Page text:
On Monday, June 13, the US Medicines Agency (FDA) authorized a drug against the acute form of alopecia, a disease that causes hair loss or body hair to fall out and affects more than 300,000 people each year in the United States.
Baricitinib is the first oral tablet to combat this condition, andAlopecia areataThe immune system attacks the hair follicles and causes temporary or permanent hair loss or hair loss in certain areas of the body, which can lead to emotional distress. The disease recently gained notoriety in the United States when public figures such as actress Jada Pinkett Smith or Democrat-elect Ayanna Pressley revealed that she had it.
“It is critical that the large number of Americans with severe form of alopecia areata have access to safe and effective treatment options.”Kendall Marcus, an official with the Food and Drug Administration, said in a statement. Baricitinib, which is made by the US drug company Eli Lilly and marketed as “Olumiant,” belongs to a class of drugs that prevent inflammation.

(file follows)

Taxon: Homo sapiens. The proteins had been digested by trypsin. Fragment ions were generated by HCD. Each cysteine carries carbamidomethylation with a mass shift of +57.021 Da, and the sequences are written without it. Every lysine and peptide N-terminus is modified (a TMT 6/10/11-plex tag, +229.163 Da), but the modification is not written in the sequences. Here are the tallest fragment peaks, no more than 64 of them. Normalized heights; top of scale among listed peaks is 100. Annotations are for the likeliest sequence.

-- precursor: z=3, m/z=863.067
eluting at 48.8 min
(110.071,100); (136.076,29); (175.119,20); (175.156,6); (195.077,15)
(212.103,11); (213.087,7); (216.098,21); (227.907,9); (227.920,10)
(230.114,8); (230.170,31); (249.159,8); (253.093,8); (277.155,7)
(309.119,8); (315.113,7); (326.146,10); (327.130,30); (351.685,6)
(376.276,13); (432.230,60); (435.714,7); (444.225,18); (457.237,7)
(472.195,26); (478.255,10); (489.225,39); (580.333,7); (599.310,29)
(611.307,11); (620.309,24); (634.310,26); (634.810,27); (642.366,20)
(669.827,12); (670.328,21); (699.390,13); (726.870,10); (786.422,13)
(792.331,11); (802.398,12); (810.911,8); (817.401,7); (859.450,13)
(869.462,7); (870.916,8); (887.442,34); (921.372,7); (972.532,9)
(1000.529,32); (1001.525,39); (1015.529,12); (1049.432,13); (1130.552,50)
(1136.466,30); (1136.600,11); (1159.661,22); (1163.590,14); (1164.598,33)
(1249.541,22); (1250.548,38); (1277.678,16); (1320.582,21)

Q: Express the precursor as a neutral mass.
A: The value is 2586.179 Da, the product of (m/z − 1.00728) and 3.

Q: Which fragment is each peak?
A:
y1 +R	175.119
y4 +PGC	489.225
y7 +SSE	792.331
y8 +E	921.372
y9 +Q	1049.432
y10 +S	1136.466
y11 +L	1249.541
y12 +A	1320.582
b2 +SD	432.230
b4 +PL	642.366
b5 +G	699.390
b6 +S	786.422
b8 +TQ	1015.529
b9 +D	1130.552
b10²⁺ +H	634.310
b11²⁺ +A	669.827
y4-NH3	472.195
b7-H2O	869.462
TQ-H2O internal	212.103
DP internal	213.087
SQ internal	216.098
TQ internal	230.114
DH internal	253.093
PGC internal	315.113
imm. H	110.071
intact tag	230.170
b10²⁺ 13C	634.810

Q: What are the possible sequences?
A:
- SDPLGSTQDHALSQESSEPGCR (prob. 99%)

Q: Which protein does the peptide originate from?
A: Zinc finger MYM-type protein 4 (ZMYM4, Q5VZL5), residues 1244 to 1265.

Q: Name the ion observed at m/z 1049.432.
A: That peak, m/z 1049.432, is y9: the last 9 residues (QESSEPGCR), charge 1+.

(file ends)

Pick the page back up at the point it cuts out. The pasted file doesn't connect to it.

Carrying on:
The authorization of this treatment by the US Food and Drug Administration follows two clinical trials involving a total of 1,200 adults with severe forms of alopecia areata. For each trial, participants were divided into three groups: one-third received a placebo, one-third received a daily dose of 2 mg, and one-third received a daily dose of 4 mg. After 36 weeks, nearly 40% of patients who took the highest dose had 80% hair growth, compared to about 23% of people who took only the low dose and 5% of people who took the placebo. About 45% of people who received 4 mg also saw their eyelashes and eyebrows grow back significantly.
The most common side effects are upper respiratory infections, headache, acne, high cholesterol, and an increased presence of an enzyme called creatine kinase. Other treatments have been tested but none have been approved by the Food and Drug Administration. Baricitinib is already licensed to treat rheumatoid arthritis, and its license has been extended to patients with a severe form of Covid-19.